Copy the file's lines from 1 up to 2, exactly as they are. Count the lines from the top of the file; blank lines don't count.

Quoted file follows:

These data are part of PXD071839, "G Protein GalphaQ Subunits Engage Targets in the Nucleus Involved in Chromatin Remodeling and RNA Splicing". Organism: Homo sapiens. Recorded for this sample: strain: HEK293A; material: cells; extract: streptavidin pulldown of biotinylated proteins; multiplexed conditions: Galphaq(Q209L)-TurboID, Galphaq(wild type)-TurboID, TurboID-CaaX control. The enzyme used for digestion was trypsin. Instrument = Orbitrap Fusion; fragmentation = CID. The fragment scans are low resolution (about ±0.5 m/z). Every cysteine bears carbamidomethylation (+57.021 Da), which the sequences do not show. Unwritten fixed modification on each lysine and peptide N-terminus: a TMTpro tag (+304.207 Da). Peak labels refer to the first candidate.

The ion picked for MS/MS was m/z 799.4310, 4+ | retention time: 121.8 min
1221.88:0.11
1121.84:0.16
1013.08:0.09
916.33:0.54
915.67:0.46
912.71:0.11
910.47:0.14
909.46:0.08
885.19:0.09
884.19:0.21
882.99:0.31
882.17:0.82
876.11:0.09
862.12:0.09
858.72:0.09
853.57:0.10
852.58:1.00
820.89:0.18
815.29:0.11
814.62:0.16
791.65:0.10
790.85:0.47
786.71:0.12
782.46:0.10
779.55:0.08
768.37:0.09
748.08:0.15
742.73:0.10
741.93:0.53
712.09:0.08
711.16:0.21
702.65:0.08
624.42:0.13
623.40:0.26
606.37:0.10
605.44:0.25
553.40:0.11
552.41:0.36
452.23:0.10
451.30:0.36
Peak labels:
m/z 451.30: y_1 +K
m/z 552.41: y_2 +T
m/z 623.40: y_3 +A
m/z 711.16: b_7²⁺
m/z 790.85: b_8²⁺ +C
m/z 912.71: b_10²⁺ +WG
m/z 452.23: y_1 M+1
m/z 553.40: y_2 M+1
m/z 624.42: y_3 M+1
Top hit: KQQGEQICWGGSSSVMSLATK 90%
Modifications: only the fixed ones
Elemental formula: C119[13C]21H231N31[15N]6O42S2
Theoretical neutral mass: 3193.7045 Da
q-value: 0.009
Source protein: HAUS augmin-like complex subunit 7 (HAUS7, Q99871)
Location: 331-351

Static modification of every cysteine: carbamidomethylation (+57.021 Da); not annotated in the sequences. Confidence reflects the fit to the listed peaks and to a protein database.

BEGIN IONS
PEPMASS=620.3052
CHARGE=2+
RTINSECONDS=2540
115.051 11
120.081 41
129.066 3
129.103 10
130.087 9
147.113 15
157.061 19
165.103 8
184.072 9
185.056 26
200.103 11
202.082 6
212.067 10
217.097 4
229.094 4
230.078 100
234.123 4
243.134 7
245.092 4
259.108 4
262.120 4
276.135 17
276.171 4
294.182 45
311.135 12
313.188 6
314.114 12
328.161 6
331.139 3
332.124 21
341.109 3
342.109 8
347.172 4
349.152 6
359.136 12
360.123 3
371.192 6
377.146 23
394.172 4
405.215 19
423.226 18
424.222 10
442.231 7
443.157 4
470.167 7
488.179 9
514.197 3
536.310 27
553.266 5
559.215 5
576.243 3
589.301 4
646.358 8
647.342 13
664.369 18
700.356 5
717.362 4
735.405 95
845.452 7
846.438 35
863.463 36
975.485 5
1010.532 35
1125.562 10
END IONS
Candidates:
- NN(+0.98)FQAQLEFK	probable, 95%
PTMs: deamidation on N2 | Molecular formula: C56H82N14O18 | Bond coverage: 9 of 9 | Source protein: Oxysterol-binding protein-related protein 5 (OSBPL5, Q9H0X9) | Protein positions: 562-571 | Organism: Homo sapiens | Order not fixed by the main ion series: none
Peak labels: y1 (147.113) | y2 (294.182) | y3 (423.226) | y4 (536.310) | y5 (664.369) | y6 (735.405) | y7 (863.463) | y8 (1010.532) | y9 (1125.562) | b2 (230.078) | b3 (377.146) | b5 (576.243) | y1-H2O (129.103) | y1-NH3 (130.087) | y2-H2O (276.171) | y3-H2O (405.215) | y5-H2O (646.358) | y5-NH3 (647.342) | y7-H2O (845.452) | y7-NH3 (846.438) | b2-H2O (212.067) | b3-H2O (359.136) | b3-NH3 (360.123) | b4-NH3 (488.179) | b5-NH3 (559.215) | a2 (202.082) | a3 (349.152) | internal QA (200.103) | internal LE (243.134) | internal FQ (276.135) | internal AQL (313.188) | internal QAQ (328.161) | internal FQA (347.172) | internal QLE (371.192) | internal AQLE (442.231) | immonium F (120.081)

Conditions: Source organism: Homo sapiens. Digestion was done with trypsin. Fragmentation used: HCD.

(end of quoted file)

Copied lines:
These data are part of PXD071839, "G Protein GalphaQ Subunits Engage Targets in the Nucleus Involved in Chromatin Remodeling and RNA Splicing". Organism: Homo sapiens. Recorded for this sample: strain: HEK293A; material: cells; extract: streptavidin pulldown of biotinylated proteins; multiplexed conditions: Galphaq(Q209L)-TurboID, Galphaq(wild type)-TurboID, TurboID-CaaX control. The enzyme used for digestion was trypsin. Instrument = Orbitrap Fusion; fragmentation = CID. The fragment scans are low resolution (about ±0.5 m/z). Every cysteine bears carbamidomethylation (+57.021 Da), which the sequences do not show. Unwritten fixed modification on each lysine and peptide N-terminus: a TMTpro tag (+304.207 Da). Peak labels refer to the first candidate.

The ion picked for MS/MS was m/z 799.4310, 4+ | retention time: 121.8 min